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I hear it on the border of our clamor —

the dawn-soaked promise

of chirping birds

above unbroken crusts of snow.

Just as the frozen earth

begins to glow with morning,

they carry on conversing

over interrupted matters.

I only catch snippets

from my nest of wood and stone,

but I'm old enough to know

what it means: renewal.

A second chance. The quiet

reemergence of stems and leaves

and all discarded hopes of

just what we could be

last year. The future is

here now. Are you who you

wanted to be, now? Have you

conquered that fear, now?

Did you seek adventure,

the way that introverted,

little heart of yours


Did you set fire to obsession,

let it burn in the branches

of a wintered tree — an effigy

of whom we've finished being?

Did you find love

in the arms of a stranger,

turn him (or her)

into a fellow pioneer?

Have you gone anywhere

but here? Or have you stayed,

where the devils are familiar and

request the same drinks every day?

It's not a failure

if you haven't. We all

want to grow but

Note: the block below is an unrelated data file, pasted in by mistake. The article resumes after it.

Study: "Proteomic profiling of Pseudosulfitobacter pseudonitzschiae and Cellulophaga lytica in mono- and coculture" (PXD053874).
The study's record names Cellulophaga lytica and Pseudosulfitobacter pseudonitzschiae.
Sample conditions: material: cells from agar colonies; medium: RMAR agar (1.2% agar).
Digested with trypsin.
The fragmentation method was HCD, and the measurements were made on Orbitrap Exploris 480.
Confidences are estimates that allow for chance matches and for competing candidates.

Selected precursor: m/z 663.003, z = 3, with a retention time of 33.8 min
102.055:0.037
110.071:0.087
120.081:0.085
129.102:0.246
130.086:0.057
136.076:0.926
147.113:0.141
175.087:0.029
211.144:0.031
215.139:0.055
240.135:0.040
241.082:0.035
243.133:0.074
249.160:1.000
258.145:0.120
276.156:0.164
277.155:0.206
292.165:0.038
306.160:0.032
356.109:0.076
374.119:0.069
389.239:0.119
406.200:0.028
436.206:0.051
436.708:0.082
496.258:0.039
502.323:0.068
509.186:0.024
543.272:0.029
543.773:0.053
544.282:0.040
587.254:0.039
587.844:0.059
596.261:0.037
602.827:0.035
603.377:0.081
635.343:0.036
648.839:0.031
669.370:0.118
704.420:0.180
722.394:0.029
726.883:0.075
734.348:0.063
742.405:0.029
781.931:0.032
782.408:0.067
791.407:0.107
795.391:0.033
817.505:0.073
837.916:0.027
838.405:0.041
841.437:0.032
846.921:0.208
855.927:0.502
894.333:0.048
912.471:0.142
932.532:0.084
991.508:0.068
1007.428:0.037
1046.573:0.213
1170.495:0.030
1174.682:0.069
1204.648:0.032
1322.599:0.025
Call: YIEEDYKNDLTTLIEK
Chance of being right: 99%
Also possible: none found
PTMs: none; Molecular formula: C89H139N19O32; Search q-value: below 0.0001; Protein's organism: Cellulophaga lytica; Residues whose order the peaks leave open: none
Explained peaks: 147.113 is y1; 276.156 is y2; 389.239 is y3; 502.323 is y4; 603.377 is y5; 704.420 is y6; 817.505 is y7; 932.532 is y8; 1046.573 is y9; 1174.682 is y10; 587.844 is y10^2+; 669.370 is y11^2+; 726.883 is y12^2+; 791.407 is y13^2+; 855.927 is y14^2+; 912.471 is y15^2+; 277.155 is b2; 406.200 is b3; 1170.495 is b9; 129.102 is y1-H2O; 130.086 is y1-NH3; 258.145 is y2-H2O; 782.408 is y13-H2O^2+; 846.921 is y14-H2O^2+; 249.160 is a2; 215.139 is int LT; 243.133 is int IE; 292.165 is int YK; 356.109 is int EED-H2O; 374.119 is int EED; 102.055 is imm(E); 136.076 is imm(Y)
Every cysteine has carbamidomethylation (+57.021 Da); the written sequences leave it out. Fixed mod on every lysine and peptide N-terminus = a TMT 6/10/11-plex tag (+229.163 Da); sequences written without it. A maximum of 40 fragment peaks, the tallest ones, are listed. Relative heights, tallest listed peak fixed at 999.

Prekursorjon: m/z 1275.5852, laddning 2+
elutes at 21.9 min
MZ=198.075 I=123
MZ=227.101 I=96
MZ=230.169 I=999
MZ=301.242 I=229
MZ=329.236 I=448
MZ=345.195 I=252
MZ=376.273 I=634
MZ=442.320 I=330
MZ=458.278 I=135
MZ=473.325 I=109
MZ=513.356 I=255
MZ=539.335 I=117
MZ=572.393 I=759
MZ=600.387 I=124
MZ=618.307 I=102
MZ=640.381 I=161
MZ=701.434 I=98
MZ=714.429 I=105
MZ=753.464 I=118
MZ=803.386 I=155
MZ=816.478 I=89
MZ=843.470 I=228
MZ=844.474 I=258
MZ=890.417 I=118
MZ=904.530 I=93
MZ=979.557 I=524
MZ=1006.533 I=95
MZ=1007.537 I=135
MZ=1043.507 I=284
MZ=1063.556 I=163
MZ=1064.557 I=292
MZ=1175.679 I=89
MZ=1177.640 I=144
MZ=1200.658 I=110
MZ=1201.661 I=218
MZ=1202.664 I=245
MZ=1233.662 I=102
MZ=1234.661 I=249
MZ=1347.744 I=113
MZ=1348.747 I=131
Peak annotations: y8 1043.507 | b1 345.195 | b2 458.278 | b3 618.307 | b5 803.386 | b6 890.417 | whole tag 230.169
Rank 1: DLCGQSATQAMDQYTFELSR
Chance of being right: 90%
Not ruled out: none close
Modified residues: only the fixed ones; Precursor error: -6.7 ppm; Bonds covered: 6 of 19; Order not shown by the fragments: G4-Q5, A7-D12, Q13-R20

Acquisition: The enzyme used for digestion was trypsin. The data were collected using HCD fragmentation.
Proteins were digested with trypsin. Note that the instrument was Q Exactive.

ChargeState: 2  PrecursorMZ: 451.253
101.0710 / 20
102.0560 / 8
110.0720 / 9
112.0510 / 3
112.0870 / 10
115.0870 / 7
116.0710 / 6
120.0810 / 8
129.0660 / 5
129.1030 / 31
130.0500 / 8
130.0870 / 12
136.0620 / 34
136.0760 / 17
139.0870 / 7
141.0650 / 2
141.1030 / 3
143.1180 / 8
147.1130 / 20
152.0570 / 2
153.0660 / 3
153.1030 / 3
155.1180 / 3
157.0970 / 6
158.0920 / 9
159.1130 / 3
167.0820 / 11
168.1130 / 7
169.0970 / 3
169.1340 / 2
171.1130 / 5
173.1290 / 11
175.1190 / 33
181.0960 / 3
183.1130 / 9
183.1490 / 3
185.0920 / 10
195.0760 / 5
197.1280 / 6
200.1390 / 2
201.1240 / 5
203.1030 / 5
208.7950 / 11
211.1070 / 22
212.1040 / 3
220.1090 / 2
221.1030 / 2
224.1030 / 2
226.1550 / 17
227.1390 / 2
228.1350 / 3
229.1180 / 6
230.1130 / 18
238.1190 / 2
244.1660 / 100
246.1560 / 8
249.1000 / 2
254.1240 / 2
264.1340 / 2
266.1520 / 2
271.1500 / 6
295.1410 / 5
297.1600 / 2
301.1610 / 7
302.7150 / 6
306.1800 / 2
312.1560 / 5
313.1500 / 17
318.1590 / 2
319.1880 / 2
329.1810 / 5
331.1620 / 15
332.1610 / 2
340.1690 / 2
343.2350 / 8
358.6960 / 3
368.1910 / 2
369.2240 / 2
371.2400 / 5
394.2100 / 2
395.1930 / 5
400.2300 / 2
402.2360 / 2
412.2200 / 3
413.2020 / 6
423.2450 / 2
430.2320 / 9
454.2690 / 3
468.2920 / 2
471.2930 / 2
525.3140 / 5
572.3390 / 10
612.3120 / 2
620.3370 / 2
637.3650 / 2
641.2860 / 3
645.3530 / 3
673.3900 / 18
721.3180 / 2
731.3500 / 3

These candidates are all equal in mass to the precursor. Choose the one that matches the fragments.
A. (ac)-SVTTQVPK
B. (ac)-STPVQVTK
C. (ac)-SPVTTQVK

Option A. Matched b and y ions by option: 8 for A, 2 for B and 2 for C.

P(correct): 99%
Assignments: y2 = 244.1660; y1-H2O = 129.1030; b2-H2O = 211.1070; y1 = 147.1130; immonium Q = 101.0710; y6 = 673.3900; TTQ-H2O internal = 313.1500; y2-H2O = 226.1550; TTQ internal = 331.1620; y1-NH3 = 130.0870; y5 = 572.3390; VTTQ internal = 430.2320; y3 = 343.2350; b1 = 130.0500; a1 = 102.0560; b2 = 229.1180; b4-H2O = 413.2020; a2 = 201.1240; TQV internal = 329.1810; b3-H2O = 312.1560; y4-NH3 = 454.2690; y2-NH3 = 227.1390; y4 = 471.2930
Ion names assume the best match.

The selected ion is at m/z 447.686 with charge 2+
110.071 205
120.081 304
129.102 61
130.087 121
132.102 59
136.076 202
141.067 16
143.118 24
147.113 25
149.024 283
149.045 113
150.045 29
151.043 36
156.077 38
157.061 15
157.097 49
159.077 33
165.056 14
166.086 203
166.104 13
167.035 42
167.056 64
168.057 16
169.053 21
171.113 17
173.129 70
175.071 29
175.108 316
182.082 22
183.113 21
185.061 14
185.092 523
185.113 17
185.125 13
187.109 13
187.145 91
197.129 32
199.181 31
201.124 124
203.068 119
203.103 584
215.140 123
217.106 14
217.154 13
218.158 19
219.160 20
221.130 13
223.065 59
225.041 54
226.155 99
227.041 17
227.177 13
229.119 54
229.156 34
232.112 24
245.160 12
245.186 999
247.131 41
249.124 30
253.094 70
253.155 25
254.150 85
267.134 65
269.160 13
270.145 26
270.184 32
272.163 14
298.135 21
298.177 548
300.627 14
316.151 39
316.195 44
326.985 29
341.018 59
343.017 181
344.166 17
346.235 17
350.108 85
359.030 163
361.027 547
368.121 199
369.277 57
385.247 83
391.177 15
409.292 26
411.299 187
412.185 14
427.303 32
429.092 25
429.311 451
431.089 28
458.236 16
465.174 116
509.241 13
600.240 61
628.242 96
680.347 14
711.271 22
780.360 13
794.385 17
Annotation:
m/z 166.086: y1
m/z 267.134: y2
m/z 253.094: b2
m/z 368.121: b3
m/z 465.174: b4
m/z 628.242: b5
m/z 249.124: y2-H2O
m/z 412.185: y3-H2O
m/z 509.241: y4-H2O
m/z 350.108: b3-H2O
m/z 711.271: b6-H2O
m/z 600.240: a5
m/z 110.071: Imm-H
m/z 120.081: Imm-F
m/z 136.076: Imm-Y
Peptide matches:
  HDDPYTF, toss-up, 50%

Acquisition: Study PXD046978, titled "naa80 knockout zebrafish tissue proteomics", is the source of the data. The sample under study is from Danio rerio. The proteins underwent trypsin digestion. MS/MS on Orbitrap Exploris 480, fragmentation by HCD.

have no idea what that

looks like. How we go

about cleaving off

unhelpful parts of us

like stone hiding sculpture.

They never told us

how to live without

being miserable. It was

just assumed we'd find our way.

So it's okay if,

at your springtime table,

you find you're barely

able to face yourself,

if resolutions to be

someone else seem hollow.

You don't need another

self or life or past.

You can grow despite

all the chaos that

consumes you. Growth

is just resuming

being you.

And they'll see it.

And they'll love you, too,

the way they always have.

Birds never feel bad

for starting over.

The sun doesn't curse

his habit track.

We ebb and flow like

solemn, fearsome oceans.

And we demand to live

the time we won't get back.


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